This is the new novel from Susanna Clarke that we fans of Jonathan Strange and Mr Norrell have been waiting for so eagerly. We had The Ladies of Grace Adieu to keep us going, but nothing more substantial. Are we satisfied?
Well, the new novel is not a sequel, and as we eventually discover, it is set in the twenty-first century. There are no delightful footnotes, and it is relatively short. However, it clearly comes from the same imagination as Strange and Norrell. There are no fairies, but the underlying conception of magic as a dialogue with the powers of Nature is still here. The fascination with (the real) Piranesi’s bizarre architectural fantasies is obviously here, too. Even if our hero were not given the tell-tale nickname we should recognise that these halls owe something to the dream-like images of the Italian architect and artist, though for many readers they will call up faint echoes of Borges’ total library, too. These visions presumably shaped the King’s Roads in Strange and Norrell and explicitly provide the design for the tremendous Thoresby Bridge in Grace Adieu. There are some other signs of kinship with Strange and Norrell. We might say (slight spoiler) that both books feature a resourceful black man with a false friend who inadvertently inherits an enchanted realm.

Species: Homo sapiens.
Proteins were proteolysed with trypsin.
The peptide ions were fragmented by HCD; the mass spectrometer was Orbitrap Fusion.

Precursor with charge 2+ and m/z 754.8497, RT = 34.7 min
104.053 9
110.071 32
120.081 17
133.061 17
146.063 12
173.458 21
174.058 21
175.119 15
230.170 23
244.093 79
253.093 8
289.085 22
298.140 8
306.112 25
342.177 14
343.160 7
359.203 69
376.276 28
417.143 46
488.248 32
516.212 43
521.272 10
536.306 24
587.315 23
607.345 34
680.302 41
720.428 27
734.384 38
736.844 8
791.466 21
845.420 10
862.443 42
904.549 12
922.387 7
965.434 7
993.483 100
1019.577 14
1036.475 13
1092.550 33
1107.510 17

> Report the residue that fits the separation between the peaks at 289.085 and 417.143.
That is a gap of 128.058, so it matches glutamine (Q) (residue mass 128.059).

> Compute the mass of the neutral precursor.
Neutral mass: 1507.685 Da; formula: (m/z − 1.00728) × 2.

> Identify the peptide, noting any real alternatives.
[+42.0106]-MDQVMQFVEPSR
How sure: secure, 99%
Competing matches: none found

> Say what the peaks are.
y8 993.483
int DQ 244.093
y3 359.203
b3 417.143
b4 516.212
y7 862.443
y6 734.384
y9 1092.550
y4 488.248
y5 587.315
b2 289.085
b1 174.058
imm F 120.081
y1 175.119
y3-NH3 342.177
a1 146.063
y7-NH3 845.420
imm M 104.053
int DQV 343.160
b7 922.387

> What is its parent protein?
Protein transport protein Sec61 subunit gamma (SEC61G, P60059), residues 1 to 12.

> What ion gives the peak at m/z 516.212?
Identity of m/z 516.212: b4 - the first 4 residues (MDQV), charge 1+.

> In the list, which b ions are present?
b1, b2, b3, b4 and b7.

One of Clarke’s great achievements in Strange and Norrell was to provide a really satisfying conception of magic which chimed well with folklore yet got everything to make sense. Here we don’t quite get that. Piranesi’s world is explained, partly by a kind of guru who seems to be a cross between Julian Jaynes and Aleister Crowley; but there’s a certain amount of handwaving involved. In some ways I almost feel it would have been better to leave the modern world out of it and simply give Piranesi adventures in his own self-justifying world.
Overall, this isn’t the further volume of Strange and Norrell that many of us would have liked, but it’s a great book and very welcome. More please, more!
I remember being puzzled by the discovery that Shakespeare had a son called “Hamnet”. What had that got to do with Hamlet? It surely couldn’t be just a coincidence, even allowing for that peculiar one-letter difference between the names. Maggie O’Farrell’s novel, which won the Women’s Prize for Fiction, offers an explanation. It’s one that is satisfying fictionally and perhaps psychologically, but almost certainly false historically.